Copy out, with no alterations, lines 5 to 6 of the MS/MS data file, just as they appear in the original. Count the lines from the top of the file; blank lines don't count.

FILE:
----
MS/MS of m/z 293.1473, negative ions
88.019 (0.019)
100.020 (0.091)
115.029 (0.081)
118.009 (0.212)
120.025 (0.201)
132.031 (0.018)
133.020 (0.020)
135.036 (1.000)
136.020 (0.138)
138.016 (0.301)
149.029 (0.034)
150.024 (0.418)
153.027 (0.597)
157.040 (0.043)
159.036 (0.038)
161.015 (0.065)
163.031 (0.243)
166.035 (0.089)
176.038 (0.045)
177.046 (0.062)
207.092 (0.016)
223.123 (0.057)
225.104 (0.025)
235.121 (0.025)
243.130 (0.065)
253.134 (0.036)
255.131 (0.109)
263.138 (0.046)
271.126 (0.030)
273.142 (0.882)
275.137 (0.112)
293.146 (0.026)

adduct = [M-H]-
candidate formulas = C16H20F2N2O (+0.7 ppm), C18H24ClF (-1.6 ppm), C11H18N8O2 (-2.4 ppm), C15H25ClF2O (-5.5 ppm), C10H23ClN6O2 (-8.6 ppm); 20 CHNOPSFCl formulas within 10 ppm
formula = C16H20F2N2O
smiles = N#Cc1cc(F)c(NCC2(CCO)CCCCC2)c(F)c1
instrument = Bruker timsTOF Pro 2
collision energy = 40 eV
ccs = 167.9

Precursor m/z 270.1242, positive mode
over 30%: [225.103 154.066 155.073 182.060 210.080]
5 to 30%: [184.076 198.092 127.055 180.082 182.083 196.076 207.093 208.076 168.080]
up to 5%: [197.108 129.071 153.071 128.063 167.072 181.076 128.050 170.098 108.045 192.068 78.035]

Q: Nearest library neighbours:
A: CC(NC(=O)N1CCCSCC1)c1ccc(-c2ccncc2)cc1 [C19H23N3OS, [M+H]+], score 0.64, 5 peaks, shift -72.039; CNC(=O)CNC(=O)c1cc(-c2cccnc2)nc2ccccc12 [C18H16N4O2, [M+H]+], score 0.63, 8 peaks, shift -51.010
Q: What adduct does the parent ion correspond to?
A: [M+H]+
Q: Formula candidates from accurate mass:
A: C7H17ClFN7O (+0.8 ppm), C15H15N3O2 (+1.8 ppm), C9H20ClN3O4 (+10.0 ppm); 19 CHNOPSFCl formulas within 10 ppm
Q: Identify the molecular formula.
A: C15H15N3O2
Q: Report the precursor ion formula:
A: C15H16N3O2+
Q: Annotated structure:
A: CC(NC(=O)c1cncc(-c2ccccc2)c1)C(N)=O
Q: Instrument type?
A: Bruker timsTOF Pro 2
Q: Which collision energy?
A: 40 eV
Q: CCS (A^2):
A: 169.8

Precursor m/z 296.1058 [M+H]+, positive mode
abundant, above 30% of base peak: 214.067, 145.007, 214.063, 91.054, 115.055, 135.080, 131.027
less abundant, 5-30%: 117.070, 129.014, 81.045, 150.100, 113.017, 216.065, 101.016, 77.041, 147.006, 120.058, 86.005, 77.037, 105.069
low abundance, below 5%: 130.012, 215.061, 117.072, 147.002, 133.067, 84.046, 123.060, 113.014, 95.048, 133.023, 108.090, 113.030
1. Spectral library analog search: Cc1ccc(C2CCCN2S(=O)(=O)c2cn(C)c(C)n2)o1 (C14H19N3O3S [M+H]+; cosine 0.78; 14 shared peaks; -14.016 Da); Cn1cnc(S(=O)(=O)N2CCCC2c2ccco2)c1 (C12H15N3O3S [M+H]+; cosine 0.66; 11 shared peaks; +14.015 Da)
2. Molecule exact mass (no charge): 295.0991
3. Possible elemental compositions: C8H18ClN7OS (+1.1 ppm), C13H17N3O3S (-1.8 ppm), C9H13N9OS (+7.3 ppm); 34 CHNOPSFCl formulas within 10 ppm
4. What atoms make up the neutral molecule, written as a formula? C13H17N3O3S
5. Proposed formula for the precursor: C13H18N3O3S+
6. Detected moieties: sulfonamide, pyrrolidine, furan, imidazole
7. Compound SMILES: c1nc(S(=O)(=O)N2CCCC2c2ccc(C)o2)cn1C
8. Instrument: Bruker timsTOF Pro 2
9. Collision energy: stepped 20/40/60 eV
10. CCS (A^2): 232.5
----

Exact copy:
118.009 (0.212)
120.025 (0.201)